Chloe Zhao made history as she became only the second woman to win Best Director at the Oscars. Who else won?
Chinese-born filmmaker Chloe Zhao, who told the story of financially stretched van dwellers in the United States in Nomadland has become the first Asian woman and only the second woman ever to win Best Director at the Academy Awards.
At the Awards ceremonies on Sunday in Los Angeles in the US, the 39-year-old also took home the award for Best Picture for the film, which stars actress Frances McDormand and a number of real-life nomads who travel the US looking for work. McDormand won Best Actress for the role – her third.
Zhao was born in China and lived in Beijing until age 14, when she went to boarding school in London. She later moved to Los Angeles where she finished high school and then attended film school in New York.
Despite early excitement in China over Zhao’s nomination, a backlash began after internet users dredged up old social media posts in which they claimed the film director had slighted her homeland. The ceremony is not being broadcast in China this year, nor in Hong Kong. A short documentary on the territory’s 2019 protests was also in the running for an award.
This year’s ceremony, which took place at Los Angeles’ Union Station, marked a return to glamour and in-person celebrations – albeit under coronavirus health rules – after a year of virtual ceremonies. The event was also a further step forward for women and people of colour.
“It was definitely one of the most diverse slates of nominees in terms of gender and race,” said Al Jazeera’s Rob Reynolds who is at the venue. “There were nine actors of colour in the acting categories. There were 76 different nominations for 70 women in a variety of categories.”
British actor Daniel Kaluuya, who first came to international attention in the 2017 black comedy horror Get Out, won Best Supporting Actor for his role as the late Black Panther activist Fred Hampton in the drama, Judas and the Black Messiah.
Kaluuya, 32, emerged as frontrunner for the Academy Award after also winning at the Golden Globes, Screen Actors Guild and British BAFTA ceremonies.
Black revolutionary leader Hampton, was shot dead by Chicago police in 1969 at the age of 21.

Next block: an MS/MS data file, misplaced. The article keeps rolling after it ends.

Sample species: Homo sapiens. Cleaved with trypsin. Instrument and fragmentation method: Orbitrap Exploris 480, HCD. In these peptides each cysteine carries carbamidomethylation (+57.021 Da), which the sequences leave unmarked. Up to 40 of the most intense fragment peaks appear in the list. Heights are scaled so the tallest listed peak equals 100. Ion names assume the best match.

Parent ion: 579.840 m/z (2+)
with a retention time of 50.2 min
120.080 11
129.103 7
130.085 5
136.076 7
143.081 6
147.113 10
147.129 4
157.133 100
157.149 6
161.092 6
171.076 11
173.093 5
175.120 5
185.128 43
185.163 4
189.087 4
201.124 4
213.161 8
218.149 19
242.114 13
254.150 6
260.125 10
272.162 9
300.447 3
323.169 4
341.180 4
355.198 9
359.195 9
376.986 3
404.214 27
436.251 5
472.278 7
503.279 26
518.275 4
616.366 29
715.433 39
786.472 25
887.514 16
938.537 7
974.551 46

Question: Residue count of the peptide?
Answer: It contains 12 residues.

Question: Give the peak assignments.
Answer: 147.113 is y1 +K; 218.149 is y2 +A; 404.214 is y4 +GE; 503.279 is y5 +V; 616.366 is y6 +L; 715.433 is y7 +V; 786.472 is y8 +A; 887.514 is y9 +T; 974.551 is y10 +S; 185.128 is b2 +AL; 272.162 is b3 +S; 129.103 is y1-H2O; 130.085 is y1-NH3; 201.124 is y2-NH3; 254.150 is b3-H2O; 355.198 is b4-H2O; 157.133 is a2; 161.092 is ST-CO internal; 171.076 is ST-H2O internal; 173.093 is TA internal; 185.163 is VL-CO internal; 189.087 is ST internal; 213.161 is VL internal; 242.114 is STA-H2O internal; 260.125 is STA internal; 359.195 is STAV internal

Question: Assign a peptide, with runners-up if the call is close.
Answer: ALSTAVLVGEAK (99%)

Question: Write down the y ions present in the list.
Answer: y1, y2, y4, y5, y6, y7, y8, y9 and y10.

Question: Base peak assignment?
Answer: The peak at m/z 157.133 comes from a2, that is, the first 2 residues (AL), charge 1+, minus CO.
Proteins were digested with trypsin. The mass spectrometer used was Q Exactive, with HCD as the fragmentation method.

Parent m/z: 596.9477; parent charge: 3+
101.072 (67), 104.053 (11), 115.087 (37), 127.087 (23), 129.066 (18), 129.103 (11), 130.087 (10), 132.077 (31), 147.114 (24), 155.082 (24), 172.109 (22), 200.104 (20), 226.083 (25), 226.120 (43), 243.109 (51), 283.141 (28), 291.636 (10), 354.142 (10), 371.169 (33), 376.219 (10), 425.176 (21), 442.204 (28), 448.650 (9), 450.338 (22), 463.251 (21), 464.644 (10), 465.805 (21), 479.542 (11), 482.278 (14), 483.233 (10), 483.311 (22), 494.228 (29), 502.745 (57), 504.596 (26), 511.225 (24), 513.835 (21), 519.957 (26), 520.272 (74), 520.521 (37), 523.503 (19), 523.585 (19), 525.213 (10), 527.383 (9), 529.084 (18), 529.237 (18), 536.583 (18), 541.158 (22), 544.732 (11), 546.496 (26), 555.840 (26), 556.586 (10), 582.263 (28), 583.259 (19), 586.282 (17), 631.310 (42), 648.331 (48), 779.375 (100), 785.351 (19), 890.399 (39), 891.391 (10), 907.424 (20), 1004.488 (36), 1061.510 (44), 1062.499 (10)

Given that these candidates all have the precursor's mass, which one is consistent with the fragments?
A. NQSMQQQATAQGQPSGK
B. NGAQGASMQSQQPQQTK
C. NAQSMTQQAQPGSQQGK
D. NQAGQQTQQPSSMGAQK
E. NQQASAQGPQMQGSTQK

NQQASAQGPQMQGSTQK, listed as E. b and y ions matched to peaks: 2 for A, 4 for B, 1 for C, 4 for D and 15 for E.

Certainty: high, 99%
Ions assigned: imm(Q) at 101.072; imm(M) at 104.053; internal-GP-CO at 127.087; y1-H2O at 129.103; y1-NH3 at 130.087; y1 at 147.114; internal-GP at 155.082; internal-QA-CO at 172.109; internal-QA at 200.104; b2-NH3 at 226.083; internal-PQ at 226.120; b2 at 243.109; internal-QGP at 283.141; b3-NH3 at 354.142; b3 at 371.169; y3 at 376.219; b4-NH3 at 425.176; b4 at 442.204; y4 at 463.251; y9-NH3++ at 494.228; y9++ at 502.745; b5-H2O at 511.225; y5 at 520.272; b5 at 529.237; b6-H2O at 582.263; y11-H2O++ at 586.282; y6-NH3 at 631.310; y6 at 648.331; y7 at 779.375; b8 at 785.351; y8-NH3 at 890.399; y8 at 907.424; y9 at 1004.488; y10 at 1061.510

Kaluuya, who was born in London to Ugandan parents, paid tribute to him as he held his Oscar on stage.
“What a man,” Kaluuya said. “How blessed we are that we lived in a lifetime that he existed. Thank you for your life.”
Meanwhile, Youn Yuh-jung was named Best Supporting Actress Oscar for her role as a cantankerous grandmother in immigrant tale Minari.
Youn, 73, was the first South Korean actor or actress to win an Oscar. Last year, director Bong Joon-Ho won best director as well as best film award for his black comedy thriller Parasite.
“Me being here, I cannot believe it,” Youn said, revealing that she was a huge fan of Brad Pitt, the film’s executive producer.
The Best Actor category proved a surprise win for 83-year-old Anthony Hopkins for his portrayal of a man with dementia in The Father, making him the oldest man ever to win the award. Many expected that the honour would go to the late Chadwick Boseman for Ma Rainey’s Black Bottom, his final film.
Just two women have won Best Director in the Academy Awards 93-year history. Kathryn Bigelow took the prize in 2010 for war thriller The Hurt Locker.
This year marked the first time two women were nominated in the category at the same time with Zhao competing against Emerald Fennell, the British director of Promising Young Woman. Zhao went into the ceremony as the favourite after picking up trophies from the Directors Guild of America, the Golden Globes, BAFTA, and multiple film critics groups.
— Women Film Directors (@women_direct) April 26, 2021
The first Asian actress to win an Oscar since 1957 and the second in history.
— TIFF (@TIFF_NET) April 26, 2021
Although she lost out to Zhao in the directing category, Fennell took home the Oscar for Best Original Screenplay.
While this year’s ceremony showed greater diversity in the nominations for the top awards, the University of California in Los Angeles, which tracks Oscars diversity, said women and people of colour remained underrepresented in the behind-the-scenes and technical categories.
Last September, the Academy of Motion Picture Arts and Sciences, which organises the Oscars, published new inclusion and diversity guidelines that filmmakers will have to meet for their work to be eligible for Best Picture, starting in 2024.